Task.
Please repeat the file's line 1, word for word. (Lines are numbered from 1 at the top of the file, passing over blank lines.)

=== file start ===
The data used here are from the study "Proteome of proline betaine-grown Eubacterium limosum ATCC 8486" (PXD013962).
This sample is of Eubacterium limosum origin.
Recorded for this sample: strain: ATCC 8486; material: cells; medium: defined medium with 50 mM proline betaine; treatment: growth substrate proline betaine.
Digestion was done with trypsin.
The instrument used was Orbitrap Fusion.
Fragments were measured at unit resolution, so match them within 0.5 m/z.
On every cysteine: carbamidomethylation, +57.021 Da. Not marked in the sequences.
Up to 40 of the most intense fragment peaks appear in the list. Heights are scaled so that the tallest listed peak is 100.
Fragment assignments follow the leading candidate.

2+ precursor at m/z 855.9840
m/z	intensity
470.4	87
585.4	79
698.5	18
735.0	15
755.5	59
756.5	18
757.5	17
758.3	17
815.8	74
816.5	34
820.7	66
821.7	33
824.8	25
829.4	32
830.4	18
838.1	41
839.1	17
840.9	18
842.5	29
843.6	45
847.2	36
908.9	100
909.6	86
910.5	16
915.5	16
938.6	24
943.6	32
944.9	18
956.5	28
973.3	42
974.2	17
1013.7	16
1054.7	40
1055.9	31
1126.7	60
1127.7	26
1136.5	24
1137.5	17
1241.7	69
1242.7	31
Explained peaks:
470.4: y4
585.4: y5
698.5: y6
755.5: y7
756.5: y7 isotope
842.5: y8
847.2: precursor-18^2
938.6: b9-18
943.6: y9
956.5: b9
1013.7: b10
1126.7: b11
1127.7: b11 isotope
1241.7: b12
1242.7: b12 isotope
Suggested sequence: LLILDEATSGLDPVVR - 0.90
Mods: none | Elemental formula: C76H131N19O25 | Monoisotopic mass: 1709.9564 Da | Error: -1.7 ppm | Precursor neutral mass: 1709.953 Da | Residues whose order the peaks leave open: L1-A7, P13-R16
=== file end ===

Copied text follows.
The data used here are from the study "Proteome of proline betaine-grown Eubacterium limosum ATCC 8486" (PXD013962).